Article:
The Stranger: Vanishing Hitchhikers and Other Possibilities

Image taken from  The Legend of Sleepy Hollow .  Originally published/produced in New York, G.P. Putnam's Sons, 1899.  Taken from  Wikimedia Commons . Ultimately from the British Library by way of  Flikr Commons .

Image taken from The Legend of Sleepy Hollow.

Originally published/produced in New York, G.P. Putnam's Sons, 1899.

Taken from Wikimedia Commons. Ultimately from the British Library by way of Flikr Commons.

The Stranger, the ghostly figure who picks up Seeger and delivers him back to Malpais in episode seven, is an echo or a remix of several figures throughout literary and holy texts. He is, possibly, the most folkloric figure within Perdition's Teeth: more rooted in the American -- and, admittedly, some older -- legends than many of the other characters.

The most obvious is that the Stranger is an inversion of the classic "Vanishing Hitchhiker" trope. According to Folklorist Jan Harold Brunvand of the University of Utah, in the book The Vanishing Hitchhiker: American Urban Legends and their Meaning is

the classic automobile legend. The returning-ghost tale was known by the turn of the [twentieth] century both in the united states and abroad. It acquired the newer automoile motif by the period of the Great Depression and therafter spawned a number of subtypes with greatly varied and oddly interlocking details, some of which themselves stemmed from earlier folk legends (Brunvand 24)

Brunvand labels several essential elements -- the driver, the night setting, the hitchhiker, the destination, the disappearance, the driver's curiosity, and the identification of the driver -- and our version remixes these: the ghost is the driver, and the destination is unspoken. This fundamentally changes the nature of the tale because, like many ghost stories in the American folkloric canon this one is about returning home: a psychological unexploded bomb left over by the Civil War and exacerbated by the great migration during the dust bowl: we Americans are forever alienated from our roots, even when we don't go that far from them.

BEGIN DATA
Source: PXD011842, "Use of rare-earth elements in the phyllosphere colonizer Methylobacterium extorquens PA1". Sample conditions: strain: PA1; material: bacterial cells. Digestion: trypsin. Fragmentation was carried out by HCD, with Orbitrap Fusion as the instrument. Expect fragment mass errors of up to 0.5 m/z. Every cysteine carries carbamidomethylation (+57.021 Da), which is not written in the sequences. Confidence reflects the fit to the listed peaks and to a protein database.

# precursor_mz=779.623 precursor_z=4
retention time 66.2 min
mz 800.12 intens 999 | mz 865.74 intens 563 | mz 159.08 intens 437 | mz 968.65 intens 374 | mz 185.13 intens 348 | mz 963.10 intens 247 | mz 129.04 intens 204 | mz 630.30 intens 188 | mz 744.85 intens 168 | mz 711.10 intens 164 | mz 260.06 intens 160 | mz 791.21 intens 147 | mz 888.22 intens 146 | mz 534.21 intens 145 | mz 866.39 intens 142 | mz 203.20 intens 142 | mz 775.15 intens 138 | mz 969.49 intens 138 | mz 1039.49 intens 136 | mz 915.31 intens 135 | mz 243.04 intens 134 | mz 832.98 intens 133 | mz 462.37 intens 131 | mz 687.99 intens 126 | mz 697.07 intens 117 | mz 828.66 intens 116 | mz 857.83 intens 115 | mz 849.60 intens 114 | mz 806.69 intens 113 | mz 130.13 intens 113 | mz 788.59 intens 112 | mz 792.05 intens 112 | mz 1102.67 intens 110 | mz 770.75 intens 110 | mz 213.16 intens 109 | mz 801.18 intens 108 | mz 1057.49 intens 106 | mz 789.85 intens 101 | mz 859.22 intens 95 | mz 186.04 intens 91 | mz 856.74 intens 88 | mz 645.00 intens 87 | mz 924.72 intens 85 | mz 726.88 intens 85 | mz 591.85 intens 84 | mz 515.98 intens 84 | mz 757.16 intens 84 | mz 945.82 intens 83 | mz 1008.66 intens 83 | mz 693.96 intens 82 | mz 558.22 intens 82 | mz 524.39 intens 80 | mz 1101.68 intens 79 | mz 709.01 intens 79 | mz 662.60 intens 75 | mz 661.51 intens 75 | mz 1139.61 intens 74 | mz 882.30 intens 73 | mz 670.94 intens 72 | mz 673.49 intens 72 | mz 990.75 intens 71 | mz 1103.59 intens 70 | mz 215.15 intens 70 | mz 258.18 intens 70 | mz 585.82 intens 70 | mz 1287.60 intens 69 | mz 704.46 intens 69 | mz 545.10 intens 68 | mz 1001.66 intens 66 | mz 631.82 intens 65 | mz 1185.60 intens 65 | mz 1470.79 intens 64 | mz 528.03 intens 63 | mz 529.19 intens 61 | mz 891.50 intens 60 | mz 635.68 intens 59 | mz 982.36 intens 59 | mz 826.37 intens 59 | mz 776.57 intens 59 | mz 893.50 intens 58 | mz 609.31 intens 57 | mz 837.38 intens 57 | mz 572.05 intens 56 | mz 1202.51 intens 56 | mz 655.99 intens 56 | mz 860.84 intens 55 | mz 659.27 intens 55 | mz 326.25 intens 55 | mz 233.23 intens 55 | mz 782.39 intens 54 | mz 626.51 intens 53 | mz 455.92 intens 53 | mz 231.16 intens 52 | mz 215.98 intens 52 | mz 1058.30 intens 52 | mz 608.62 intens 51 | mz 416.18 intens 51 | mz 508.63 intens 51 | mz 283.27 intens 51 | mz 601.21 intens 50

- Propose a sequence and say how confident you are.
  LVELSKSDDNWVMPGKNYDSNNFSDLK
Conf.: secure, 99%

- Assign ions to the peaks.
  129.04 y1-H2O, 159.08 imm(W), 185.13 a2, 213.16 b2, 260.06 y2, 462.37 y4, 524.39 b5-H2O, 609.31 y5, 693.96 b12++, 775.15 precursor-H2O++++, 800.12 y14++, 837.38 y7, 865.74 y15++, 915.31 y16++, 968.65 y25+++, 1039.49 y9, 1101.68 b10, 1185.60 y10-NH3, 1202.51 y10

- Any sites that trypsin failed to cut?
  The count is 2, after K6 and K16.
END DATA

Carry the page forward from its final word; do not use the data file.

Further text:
This motif is so common that Brunvand goes on to report fifteen variations directly, and comments that it "is the only urban legend with a specific motif number assigned to it in the standard folkloristic reference works" (41).

Another figure from Brunvand's studies which might be analogous, though from somewhat later, is the "ghost trucker" who are noted to "roll on night after night like eighteen-wheel diesel Flying Dutchmen" (179): here, after all, the ghost has its own vehicle and might provide aid to the living human protagonist.

This may strike some as a bit gauche, but I cannot read about a "ghost trucker" and not think about the classic "Large Marge" scene from Pee-Wee's Big Adventure (1985), where Alice Nunn plays a frightening, standoffish ghost who nonetheless gets the titular man-child further down the road on his personal journey.

There are other possibilities -- such as that the Stranger is an earthbound angel, or Cain, or the the Rabbinic Acher -- but the resonance with the figure of the vanishing hitchhiker is unmistakable, and we're going to leave it at that. Oftentimes, questions are more interesting than answers, even if they aren't terribly satisfying.

Meta-textually, it may have simply been fitting: as the lead writer, I'm the one who put the characters into this situation, and play the narrator. On the other hand, as the engineer and producer, Alex gets the show finished and closer to production, and plays the stranger. It's a nice bit of symmetry.